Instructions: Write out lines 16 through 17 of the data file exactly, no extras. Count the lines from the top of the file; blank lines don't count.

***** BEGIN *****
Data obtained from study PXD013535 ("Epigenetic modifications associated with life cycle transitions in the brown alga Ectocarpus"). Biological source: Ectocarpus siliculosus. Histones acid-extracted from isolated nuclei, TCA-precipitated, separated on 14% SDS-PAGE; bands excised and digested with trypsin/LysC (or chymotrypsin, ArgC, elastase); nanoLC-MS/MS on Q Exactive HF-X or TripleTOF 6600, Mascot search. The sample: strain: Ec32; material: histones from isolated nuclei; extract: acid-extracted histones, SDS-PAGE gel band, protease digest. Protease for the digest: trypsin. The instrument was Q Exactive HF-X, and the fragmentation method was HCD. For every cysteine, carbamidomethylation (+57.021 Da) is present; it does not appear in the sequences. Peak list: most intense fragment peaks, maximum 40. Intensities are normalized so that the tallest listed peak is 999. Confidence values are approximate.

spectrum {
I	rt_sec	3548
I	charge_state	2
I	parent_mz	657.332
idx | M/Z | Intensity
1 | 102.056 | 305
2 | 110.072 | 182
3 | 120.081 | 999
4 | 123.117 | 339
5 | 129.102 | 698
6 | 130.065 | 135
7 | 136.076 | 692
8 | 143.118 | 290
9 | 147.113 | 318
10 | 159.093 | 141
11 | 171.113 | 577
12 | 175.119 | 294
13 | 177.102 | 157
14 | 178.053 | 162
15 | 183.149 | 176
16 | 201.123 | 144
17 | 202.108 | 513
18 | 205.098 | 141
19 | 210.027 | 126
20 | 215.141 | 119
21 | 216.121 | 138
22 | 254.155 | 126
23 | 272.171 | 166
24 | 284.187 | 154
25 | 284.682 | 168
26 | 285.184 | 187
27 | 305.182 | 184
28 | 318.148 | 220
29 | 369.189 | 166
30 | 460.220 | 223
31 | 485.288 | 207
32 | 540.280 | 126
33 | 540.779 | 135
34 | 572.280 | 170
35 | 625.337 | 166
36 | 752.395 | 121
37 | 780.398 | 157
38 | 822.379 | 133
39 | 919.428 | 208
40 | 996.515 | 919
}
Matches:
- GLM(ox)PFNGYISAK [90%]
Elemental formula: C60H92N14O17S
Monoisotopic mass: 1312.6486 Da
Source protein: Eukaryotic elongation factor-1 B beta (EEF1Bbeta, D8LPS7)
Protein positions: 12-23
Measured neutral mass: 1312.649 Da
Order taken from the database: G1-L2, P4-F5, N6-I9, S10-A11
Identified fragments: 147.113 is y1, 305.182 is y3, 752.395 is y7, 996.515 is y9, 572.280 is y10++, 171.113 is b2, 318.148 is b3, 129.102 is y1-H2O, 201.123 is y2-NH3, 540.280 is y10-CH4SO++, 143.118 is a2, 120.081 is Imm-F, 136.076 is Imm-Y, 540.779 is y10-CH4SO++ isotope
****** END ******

10 | 159.093 | 141
11 | 171.113 | 577